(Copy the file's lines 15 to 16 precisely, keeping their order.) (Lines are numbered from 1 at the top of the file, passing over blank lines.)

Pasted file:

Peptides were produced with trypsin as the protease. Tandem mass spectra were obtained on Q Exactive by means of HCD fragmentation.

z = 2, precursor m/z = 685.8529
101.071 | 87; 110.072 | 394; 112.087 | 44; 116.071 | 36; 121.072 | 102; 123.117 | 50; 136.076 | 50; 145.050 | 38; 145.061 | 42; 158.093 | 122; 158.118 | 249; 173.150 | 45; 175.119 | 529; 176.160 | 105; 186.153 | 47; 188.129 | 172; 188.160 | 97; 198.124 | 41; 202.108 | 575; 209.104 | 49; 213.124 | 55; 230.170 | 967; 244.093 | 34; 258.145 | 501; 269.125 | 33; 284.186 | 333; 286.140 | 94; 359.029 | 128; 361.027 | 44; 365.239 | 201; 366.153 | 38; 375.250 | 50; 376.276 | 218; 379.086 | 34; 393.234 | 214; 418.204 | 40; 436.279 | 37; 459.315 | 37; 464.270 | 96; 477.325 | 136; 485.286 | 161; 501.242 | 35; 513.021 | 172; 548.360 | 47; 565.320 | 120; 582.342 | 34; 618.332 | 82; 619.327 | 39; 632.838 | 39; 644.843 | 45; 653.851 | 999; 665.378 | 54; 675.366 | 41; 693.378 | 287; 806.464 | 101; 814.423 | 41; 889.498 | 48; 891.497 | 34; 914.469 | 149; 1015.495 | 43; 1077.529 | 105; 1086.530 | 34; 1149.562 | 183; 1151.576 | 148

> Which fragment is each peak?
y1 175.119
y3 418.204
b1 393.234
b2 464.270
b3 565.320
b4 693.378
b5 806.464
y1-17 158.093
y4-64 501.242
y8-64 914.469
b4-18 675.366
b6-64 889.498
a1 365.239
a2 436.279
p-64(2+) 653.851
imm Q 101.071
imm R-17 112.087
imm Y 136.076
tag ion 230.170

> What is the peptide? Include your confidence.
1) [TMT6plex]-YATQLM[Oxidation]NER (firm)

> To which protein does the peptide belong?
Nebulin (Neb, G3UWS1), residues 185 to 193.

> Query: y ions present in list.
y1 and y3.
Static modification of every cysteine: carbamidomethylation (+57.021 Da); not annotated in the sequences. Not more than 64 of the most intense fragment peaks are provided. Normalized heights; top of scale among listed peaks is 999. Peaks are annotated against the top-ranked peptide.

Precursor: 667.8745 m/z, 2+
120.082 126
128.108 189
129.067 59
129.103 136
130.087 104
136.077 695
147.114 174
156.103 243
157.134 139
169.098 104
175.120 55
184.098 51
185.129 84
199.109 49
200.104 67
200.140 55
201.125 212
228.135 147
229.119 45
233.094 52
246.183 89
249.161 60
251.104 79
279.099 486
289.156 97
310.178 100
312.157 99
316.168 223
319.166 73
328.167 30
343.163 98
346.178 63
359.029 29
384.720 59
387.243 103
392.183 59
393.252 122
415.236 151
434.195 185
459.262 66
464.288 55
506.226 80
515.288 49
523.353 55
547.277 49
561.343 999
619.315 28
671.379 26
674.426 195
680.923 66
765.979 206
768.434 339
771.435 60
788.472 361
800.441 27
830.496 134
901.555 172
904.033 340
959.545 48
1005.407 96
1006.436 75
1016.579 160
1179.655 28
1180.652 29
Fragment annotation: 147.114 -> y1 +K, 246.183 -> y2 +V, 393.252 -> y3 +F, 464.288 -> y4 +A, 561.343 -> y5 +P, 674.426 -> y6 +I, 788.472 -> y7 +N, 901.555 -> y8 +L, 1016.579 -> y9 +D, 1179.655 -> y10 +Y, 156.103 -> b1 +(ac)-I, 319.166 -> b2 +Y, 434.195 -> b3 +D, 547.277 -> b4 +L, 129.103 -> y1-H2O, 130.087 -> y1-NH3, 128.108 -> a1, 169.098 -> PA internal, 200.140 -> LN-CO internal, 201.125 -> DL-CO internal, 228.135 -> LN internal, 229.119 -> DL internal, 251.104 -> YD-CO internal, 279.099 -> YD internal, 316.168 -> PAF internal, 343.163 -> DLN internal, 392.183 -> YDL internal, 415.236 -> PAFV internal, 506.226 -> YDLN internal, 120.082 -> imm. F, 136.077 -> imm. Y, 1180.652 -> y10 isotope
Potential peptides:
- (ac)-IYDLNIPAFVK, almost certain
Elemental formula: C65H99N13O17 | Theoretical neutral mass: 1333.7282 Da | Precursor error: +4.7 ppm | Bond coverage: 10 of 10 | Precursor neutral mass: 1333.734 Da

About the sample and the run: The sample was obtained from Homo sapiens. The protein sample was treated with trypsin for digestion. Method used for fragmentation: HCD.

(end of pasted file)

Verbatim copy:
b4-18 675.366
b6-64 889.498